World Building: How To Create a Culture In Your Story
Earlier this year, I wrote about the process of creating a world that will draw in your readers and make them not want to leave it when the story is done. If you haven’t read that post, you can check it out here. In this post, I am going to go deeper into the art of world building, particularly the people of the world where the story is set.
Creating a civilization from scratch can definitely be quite the daunting challenge (I spent an entire year in school doing just that for a year-long project). There is a lot that goes into it, but it can also be a lot of fun.
When it comes to creating an entirely new civilization of people, simply making each group of people difference in appearance just won’t do. There is so much more than that aspect. This would be the culture. Read on for different ideas on how to create interesting, and distinguishable, cultures in your story.
If you take a look at and compare the buildings in your city/state/country to those of someone in another, chances are that there a a few differences, whether it be the materials they were made with, the design, the number (or functions) of rooms, and more.
As with architecture, clothing changes with culture. For example, the clothing someone who lives in Antarctica is going to be very different from that of someone who lives on the beaches of California. When creating your culture(s) in your story, make sure that what they wear coincides with their way of life, and make sure that it differs from other cultures. A great example of this is Peter Jackson’s Lord of the Rings films. If you look at the clothing and armor of the people of Rohan, it is quite different than what a civilian or soldier of Gondor would wear. They are easily distinguishable and serve the purpose of conveying each culture’s way of life.
When it comes to food in a certain culture, whatever is on the plate for a meal can tell a lot about those who made/eat it. Chances are that a country next to a lot of water (like Japan, for instance) will have many dishes that consist of seafood while a country that has more forests would have more game.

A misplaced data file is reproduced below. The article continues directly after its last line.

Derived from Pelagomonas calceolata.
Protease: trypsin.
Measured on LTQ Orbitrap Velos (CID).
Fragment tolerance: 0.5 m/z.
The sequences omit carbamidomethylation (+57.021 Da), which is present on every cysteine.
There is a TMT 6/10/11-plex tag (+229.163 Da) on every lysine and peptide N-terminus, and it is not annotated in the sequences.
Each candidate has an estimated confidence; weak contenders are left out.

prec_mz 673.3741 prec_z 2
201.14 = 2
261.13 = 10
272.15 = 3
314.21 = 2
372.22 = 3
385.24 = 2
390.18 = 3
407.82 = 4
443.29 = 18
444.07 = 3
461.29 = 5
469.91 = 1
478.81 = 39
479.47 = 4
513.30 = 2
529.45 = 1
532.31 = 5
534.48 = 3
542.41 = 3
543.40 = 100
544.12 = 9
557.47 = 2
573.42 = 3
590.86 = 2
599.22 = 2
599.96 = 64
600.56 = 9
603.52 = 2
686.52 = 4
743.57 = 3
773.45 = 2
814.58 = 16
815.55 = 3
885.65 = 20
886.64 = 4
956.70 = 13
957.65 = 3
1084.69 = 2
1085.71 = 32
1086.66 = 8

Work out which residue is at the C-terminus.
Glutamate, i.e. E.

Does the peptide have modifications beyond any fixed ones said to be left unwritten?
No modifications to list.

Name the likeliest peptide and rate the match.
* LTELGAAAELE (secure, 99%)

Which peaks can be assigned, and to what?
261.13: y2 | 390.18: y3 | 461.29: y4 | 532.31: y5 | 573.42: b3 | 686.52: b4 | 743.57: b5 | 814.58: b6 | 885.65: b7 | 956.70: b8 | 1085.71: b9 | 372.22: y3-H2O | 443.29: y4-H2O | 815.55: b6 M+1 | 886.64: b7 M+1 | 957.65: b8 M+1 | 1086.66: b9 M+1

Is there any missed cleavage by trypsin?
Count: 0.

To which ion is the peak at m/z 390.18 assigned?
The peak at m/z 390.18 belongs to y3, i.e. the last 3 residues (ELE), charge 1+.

Again, not every country you visit will ever be identical to another. When writing, keep the social structure of your culture in mind. Are women more prominent and revered than men? Who can read, who cannot?
There are many different forms of government all around the world, from monarchies to democracies. When it comes to creating a culture, the political structure of the people is very important, because it determines much of the culture’s other aspects of life such as economy, military, etc.
As with political structures, religion can have a large impact on society as it sometimes dictates both social and political structures. You can bring a culture to life by giving it its own deities and belief systems.
While there is more that goes into creating a culture in a story, taking these six aspects and utilizing them will help you bring the people that inhabit your world to life.
A 21-year-old native of Michigan, Evan Morgan is an aspiring author and screenwriter. Coming to the video production and acting school, Center for Creative Media in 2014, he now lives in East Texas amongst a dangerous number of books.